Cyberdash (AKA Charlie Lowe) doesn’t post as often as some Computers and Writing folk, but when he does, it’s usually something I’m interested in. His latest post is no exception–one of the so-far unheralded features of Windows 7 is limited native support for Open Office’s .odt files through Wordpad. Buried in Ars Technica’s review of Windows 7 (something I never would have read without Cyberdash’s link), they note that “WordPad is considerably more useful, due to its new ability to both read and write Office Open XML .docx (Word 2007) files, and Open Office .odt files. Though obviously it does not support all of the features of these formats, the decision to support these standards makes it much more useful.”

Even as someone in the midst of switching completely to Apple for home and office computing, this is significant. For the foreseeable future, I will continue to teach in Windows-based labs and I will also continue to use a pedagogy that privileges open source solutions over proprietary ones. For me, the foundation for developing technological literacy in my students is to, if only temporarily through the assignments given in my classes, have them lose the transparency that word processors, browsers, and other workhorse software has for them and think of those programs in terms of functions instead of trademarked names. For example, most students translate “getting on the computer” as using Internet Explorer. They do not think of it as a browser, especially as one of many they could choose from based on what functions they need. The idea of downloading software boggles them; they use their computer configuration as given and view alternatives as suspect, something not having the brand name seal of approval.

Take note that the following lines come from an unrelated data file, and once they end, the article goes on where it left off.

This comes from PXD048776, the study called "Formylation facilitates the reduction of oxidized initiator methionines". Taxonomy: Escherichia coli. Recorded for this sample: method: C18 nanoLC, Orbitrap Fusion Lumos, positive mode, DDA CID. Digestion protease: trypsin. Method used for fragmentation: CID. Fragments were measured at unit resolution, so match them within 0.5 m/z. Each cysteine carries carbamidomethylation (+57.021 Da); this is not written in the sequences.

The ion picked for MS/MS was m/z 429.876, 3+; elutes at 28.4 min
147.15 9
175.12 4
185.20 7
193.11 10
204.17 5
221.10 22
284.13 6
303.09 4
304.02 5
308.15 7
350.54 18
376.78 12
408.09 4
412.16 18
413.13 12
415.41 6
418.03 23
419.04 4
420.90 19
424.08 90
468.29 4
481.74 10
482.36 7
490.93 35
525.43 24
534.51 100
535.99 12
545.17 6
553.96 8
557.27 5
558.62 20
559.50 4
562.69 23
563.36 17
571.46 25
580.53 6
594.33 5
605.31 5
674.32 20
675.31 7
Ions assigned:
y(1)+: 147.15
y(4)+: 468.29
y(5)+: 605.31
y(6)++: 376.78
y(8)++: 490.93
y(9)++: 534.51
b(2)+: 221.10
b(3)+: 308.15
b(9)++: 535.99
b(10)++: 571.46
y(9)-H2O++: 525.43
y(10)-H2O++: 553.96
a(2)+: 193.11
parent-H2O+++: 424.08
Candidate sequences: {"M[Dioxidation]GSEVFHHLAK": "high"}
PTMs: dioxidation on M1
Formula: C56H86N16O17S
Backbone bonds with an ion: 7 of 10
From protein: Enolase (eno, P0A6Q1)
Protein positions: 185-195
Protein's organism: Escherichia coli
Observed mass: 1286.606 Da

That said, my university is ahead of some in that it has a required computer literacy course that is taken freshman year. However, it translates technological literacy as learning the features and keystrokes of Microsoft Office. My goal is much closer to one of the goals in Stuart Selber’s Multiliteracies for a Digital Age (a book I assigned in my graduate level Digital Rhetorics and Pedagogies course), that of considering not only situational needs and appropriate functions within software, but also the rhetorical implications within an individual’s (or university’s) software choices, and the potential outcomes dependent on those choices. I want students to develop rhetorical literacy, a needed component of technological literacy.

Having my students use Open Office Writer then, takes away the easy familiarity that Microsoft Word lends for most students and allows them to not only see word processing differently, it enables them to re-see Word as having its own rhetorical stance rather than as neutral or default. Of course, it is not neutral; it definitely has a worldview–but that’s another post, one I’ve touched on before.

So, what does this addition of limited compatibility for Open Office within Windows mean? More about that tomorrow in part two.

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